I have been wondering about how the java compiler/interpreter manages to provide an interaction between bytecode/source code and file input and output.
I understand that InputStream and OutputStream are the super-classes of all file i/o classes, but after reading through them, they provide no implementation for the basic file interaction methods (read() and write(byte b)). My initial idea was that perhaps the compiler would translate these methods into certain bytecode operations (that return a byte from a file or write a byte to a file) that only occur in this instance, but this may not be correct.
If Java were compiled to assembly, then I understand that a certain instruction would be translated into platform-specific file i/o code (e.g. cout << ... in C), but this is obviously (afaik) not the case with Java since it's compiled to bytecode.
Can anyone enlighten me?
Best How To :
OutputStream classes do not provide any implementation themselves. They both are abstract classes that require derived classes to provide an implementation. For example, the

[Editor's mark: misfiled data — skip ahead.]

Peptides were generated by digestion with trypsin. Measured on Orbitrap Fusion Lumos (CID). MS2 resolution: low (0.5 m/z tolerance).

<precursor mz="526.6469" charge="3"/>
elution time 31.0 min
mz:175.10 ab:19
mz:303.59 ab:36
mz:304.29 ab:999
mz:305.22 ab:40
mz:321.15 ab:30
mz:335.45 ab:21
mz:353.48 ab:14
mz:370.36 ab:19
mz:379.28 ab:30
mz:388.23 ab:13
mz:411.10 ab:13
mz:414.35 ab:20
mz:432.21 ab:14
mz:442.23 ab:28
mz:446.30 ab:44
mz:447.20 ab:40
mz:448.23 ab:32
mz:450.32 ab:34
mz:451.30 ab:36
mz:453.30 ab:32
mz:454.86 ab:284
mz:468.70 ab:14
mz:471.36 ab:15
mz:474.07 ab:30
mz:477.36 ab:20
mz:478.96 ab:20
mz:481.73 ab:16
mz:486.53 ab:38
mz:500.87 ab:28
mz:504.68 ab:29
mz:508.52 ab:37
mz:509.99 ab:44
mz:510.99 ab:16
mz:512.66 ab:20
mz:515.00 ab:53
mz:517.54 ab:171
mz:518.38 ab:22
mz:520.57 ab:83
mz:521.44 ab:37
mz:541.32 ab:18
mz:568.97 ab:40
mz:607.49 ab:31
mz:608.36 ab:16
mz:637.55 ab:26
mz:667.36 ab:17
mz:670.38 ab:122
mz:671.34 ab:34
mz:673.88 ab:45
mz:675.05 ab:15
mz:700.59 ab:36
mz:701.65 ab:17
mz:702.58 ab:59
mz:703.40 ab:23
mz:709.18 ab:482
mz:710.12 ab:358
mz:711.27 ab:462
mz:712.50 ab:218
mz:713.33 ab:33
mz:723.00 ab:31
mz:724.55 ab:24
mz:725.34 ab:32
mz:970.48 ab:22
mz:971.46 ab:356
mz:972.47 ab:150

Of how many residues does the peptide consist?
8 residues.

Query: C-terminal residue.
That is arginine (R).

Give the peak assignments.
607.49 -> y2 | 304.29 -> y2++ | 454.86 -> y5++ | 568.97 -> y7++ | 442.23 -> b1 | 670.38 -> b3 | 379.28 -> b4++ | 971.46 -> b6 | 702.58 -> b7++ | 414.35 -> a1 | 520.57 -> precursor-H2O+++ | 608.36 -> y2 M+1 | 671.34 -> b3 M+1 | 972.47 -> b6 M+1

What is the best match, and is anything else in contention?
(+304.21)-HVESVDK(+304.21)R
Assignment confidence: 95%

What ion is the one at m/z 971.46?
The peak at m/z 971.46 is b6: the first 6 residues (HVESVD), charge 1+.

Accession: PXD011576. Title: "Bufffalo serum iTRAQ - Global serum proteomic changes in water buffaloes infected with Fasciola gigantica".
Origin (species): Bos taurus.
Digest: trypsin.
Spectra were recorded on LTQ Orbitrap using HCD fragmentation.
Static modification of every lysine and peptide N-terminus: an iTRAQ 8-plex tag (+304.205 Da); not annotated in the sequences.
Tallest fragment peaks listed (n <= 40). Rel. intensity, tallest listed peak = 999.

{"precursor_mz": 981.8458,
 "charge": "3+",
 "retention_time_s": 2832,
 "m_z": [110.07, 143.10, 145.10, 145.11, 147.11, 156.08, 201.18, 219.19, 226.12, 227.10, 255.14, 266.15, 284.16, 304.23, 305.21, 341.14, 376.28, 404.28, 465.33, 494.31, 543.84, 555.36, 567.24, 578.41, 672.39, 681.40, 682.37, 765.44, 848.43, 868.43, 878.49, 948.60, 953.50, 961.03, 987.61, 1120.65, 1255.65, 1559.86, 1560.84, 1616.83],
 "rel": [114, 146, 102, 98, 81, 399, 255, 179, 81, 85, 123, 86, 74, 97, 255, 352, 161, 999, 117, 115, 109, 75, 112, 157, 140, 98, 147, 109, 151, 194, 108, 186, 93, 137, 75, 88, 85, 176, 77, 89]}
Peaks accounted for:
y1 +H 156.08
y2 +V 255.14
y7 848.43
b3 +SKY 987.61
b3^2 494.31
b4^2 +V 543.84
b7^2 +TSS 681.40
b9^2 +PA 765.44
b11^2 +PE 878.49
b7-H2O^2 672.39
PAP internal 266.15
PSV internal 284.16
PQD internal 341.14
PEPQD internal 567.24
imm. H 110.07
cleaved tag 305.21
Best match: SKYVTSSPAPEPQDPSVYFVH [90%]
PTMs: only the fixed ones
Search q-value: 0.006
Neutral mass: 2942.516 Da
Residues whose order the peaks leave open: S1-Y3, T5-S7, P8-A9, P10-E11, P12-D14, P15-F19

read() method of the
InputStream class is an abstract method:
public abstract int read() throws IOException
Now, a derived class can provide an implementation in any way it sees fit, but you are correct that low-level operations such as operations which require access to system calls ultimately need some bootstrapping code which cannot be implemented in pure Java alone.
For example, if you have a look at the source code for
FileInputStream, you will see its
read() method is declared native:
class FileInputStream extends InputStream
/* (...) */
public native int read() throws IOException;
/* (...) */
FileInputStream is a core Java class, the JVM may be taking some shortcuts, but the typical way to implement native methods is through the Java Native Interface (JNI). The JNI makes it possible to provide an implementation of a Java method written in a different language such as C.
How does this all fit together? When you are compiling a class which uses the
read() method of
FileInputStream, as far as the compiler is concerned, you are just using some method of some class, and the bytecode will be the same as for any other method and class. At runtime, when your call is executed, the JVM, having previously loaded the
FileInputStream class, knows the method you are calling is a native method, and calls its native implementation.